This is, at long last Chris Watson’s third solo CD. Chris, at one point a member of Cabaret Voltaire and then of The Hafler Trio, is these days for his field recording work. His first two solo CDs were straight recordings, with no altering of sounds afterwards. The liner notes documented what was heard and how it was recorded. Very much like his work for Sir David Attenborough and his BBC TV programm ‘Life Of…’. Now Chris marks his second step: he composes music using his field recordings. These recordings are from one place, but recorded over varying periods of time and put back in the form of a collage. Each of the three tracks lasts 18 minutes, the conceptualism which eludes me. One piece is with sounds from Africa, one with sounds from Scotland and one from Iceland. This new work is a big step forward for Chris Watson. From the sheer documentation to composing using environmental sound. It’s hard to believe, but probably very much true, that no electronics were used in these recordings. Especially in the last piece, ‘Vatnajokull’, the wind blowing in a microphone and the closely miked sounds have an electronic character, but maybe just has to do with placement of the microphones. This is captivating stuff, which hardly sounds like a collage, ie there is no cut up technique going on, just gradual changes. Maybe his best album so far. (FdW)
Stylus Magazine (USA):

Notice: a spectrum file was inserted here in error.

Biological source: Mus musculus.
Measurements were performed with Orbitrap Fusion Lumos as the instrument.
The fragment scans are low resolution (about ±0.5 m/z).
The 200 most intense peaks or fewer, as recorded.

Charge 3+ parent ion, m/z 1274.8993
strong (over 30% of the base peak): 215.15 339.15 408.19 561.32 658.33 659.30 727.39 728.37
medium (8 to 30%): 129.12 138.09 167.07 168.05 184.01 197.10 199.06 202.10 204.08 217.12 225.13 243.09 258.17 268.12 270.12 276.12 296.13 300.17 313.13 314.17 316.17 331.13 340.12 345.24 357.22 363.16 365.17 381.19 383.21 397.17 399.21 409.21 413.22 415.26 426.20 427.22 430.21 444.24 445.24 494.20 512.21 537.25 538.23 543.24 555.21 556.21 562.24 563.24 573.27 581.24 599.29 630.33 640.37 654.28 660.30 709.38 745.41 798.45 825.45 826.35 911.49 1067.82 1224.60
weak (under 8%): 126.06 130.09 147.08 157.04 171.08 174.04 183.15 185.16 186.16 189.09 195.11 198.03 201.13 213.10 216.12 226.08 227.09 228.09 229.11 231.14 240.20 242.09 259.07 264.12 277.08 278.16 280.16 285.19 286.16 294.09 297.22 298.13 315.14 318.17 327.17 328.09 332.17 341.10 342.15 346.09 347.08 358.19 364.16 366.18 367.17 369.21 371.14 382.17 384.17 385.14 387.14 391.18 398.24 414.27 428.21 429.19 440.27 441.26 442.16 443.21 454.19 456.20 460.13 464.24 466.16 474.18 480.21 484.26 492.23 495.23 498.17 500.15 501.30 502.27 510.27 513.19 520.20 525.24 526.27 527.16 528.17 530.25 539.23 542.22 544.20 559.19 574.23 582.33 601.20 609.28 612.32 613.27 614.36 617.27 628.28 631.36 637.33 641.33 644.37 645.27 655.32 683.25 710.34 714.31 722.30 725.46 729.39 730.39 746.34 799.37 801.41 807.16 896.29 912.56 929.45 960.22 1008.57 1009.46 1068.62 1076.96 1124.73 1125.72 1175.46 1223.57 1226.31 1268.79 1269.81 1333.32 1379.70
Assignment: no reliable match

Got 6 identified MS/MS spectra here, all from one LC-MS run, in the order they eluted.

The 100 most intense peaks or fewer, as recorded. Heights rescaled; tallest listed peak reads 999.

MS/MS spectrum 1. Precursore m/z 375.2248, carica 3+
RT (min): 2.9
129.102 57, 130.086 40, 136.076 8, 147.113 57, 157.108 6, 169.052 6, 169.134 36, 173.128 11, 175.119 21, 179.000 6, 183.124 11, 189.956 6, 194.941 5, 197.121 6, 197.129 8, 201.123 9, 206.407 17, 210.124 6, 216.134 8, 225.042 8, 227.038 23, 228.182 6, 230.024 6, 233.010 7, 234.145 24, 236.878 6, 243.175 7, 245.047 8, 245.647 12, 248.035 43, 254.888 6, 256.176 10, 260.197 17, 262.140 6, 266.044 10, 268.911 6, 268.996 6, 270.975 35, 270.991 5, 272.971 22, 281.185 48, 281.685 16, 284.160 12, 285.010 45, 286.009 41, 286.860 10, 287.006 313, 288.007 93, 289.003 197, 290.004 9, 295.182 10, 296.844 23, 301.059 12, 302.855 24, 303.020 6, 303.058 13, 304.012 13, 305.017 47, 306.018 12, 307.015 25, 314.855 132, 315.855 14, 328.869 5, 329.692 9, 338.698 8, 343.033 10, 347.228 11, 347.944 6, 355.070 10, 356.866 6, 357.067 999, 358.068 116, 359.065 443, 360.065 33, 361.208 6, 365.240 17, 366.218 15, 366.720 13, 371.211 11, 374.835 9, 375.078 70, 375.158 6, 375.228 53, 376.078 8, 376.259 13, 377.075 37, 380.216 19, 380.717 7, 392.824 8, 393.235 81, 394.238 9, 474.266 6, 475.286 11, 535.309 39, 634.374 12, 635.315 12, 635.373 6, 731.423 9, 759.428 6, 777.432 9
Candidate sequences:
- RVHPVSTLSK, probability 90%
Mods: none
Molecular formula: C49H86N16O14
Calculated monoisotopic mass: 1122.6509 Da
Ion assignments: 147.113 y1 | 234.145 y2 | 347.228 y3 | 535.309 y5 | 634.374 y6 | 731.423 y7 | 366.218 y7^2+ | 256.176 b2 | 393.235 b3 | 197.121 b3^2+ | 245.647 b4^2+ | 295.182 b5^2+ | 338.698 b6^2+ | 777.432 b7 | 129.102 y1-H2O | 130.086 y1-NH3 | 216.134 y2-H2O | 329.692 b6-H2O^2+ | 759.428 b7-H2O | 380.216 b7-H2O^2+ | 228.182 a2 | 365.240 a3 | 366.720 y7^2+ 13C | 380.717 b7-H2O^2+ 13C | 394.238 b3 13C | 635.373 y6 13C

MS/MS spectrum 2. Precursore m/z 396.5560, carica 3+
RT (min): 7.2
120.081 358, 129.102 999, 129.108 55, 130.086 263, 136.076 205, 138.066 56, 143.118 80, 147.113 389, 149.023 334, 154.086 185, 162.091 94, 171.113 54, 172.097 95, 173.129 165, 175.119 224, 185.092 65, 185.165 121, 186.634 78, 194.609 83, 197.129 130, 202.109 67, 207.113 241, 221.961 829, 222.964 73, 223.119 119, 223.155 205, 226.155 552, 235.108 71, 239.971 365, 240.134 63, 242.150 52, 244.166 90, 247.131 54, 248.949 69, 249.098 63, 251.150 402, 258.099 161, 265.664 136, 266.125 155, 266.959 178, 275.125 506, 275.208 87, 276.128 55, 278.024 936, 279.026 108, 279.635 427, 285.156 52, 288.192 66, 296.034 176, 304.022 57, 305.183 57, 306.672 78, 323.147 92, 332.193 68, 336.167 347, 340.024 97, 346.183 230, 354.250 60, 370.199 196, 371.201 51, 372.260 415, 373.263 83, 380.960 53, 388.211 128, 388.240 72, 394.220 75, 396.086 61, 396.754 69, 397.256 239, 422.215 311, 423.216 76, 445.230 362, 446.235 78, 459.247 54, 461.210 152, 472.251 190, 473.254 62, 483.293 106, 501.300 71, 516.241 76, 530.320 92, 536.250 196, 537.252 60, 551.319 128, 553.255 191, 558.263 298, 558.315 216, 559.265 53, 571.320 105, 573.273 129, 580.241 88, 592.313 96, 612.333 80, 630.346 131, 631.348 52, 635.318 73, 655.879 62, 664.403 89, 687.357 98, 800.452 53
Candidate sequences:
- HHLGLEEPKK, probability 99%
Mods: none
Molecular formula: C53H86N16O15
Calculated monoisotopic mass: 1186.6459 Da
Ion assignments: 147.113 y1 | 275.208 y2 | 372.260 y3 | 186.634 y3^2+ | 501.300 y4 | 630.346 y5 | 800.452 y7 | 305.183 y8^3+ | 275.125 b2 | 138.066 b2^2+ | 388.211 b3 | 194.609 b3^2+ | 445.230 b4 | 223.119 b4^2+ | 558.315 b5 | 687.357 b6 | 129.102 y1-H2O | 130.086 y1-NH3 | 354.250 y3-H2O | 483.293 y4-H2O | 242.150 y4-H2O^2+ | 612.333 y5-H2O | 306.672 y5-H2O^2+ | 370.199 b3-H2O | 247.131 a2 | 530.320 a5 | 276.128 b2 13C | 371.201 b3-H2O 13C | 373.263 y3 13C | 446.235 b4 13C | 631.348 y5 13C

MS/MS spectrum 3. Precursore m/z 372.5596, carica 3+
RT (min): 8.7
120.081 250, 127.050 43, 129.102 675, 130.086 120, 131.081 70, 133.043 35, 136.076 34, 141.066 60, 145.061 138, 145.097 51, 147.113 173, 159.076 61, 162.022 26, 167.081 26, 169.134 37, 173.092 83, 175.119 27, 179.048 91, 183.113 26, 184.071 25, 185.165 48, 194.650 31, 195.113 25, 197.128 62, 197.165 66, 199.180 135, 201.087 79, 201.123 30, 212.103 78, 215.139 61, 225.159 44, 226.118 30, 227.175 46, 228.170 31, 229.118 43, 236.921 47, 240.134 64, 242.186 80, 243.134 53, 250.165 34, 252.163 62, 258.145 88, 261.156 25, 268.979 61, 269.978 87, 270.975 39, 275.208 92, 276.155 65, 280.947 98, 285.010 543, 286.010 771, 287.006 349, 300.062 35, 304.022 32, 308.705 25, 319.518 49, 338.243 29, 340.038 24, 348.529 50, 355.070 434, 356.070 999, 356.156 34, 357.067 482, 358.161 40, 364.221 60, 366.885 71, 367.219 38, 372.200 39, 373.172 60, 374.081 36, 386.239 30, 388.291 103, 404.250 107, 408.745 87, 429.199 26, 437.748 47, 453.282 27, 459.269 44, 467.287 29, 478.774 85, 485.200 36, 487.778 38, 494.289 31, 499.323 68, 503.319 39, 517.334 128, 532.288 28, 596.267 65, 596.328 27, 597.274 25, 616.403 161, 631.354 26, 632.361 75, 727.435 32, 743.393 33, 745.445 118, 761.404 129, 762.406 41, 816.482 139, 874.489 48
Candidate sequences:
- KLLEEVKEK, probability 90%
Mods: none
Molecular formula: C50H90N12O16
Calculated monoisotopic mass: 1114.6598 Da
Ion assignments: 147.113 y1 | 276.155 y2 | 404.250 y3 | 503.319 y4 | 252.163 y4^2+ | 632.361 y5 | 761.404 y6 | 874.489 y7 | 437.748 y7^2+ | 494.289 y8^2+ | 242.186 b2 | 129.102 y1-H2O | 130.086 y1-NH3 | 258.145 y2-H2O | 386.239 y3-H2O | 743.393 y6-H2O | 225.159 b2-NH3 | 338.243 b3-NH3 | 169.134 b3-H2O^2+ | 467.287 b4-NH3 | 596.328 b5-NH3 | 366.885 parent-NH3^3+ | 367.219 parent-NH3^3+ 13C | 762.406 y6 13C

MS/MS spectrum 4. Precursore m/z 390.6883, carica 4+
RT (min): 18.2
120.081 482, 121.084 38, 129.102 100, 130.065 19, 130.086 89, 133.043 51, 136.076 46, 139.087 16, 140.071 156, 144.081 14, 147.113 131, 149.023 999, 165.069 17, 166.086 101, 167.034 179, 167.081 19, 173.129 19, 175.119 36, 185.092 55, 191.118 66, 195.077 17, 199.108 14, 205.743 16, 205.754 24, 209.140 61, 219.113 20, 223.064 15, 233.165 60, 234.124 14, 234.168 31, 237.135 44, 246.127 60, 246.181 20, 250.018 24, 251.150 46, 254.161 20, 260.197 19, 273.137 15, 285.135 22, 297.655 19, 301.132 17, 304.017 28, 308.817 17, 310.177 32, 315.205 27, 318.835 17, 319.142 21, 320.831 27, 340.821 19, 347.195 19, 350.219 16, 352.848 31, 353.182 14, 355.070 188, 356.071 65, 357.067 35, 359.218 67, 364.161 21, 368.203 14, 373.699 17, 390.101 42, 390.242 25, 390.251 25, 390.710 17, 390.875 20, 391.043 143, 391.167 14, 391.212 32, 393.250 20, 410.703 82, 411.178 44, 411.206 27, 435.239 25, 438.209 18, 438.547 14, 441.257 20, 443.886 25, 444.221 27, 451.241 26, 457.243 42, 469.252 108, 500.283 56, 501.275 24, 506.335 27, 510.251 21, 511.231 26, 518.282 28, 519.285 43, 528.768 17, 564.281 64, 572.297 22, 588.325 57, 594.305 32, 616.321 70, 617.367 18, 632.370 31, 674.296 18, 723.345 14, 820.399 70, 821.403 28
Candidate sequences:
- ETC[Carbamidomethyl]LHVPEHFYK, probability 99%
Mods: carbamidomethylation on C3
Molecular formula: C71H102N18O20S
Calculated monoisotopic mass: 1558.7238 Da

Chris Watson is a former member of Cabaret Voltaire and the Hafler Trio and a current field recorder for nature programs (including David Attenborough’s “Life of…” BBC series). Oh, and he also releases electronic music. Weather Report is his third full-length work. It consists of three eighteen-minute tracks recorded on location in Kenya, Scotland, and Iceland. The tracks consist entirely field recordings of natural sounds-animals, wind, grass, rain, ice, and water. Importantly, each track was pared down from however many hours of recordings, and the various natural sounds were selected, organized, and compiled to tell a particular story about the places Chris Watson visited. I would be lying if I didn’t give away one key point here: the first two tracks, while interesting in their own right, did not hold my attention. The Kenya track had-what else?-animal noises. The Scottish track? Perhaps rain, storms, wind? You got it. Ah, but the Iceland track-that’s the one. It was recorded in and around the massive glacier Vatnajökull, which covers 8% of the surface of Iceland. To me, this track is mesmerizing. Then again, I’m a little biased. You see, I’ve been there. In the summer of 1984, I spent two months living with a family in Akureyri, Iceland. Akureyri is located in the north of the island, at the mouth of a massive fjord. During the summer, however, I went with my “family” to the south of the island, to stay with another family at their farm near Vatnajökull. This area is on the south edge of the island. There’s a huge inlet pool that is made up in part of the Atlantic Ocean and in part from the runoff from the glacier itself. This runoff, in fact, has created the signature image of the glacier-towering cliffs of ice all clumped together as if it were created to be an ideal photo-op. If you’ve ever seen the beginning of the James Bond film, A View to a Kill, you’ll recognize these ice formations as the one Bond skis over while being pursued by Russians (or whoever the villains are in that damn film). It’s an amazing place in a country full of amazing places. So I had this image of Vatnajökull in my mind as I started listening to this album. I was expecting to hear waves, wind, drops of water, a few puffins chirping away, perhaps even some crashing sounds as ice falls into the sea. However, that wasn’t anywhere close to what I actually heard. More than anything else, Watson’s “Vatnajökull” is dominated by a deep, low, muffled roar-like the sound of an underground river that is close enough to the surface that it is audible but not visible. Amidst this roar are a variety of sounds whose origins can only be imagined: creaking, whooshing, dripping, roaring, gurgling, huffing, and crashing noises that seem to gurgle into life and sputter away, retaining an ever-present mystery. There were even some whistling sounds that seemed to be straight out of one of the worlds in Myst. And, while, there do appear a swarm of bird chirps towards the end of the track, along with a smattering of wind noises and even what I think were seal wails, I have to admit that my first impression was of wonder. It’s truly an eerie track, if only because the sounds-all natural, unedited sounds-seem so, well, so unnatural. And so the track fascinates me, if only because Watson managed to turn one of the more memorable experiences in my life into something that I not only struggle to recognize but something that is so fundamentally alien sounding that it seems to emerge from some alternate universe, a universe of enclosed spaces and impending doom. I know my impression of this album is shaped by my own personal experience, experiences no one else can possibly understand. Hence, my attempts to be objective about this album are destined to fail. But what I can take away from this work-and what I hope you, too, can appreciate-is simply the realization that the world sounds a hell of a lot different than it looks, and when an artist takes away all visual signals and forces audiences to listen and only to listen to a particular place, then we can hear things we’d never see in a thousand visits to the same location. I’ve been to Vatnajökull, but I never really heard it until I heard this album. [Michael Heumann]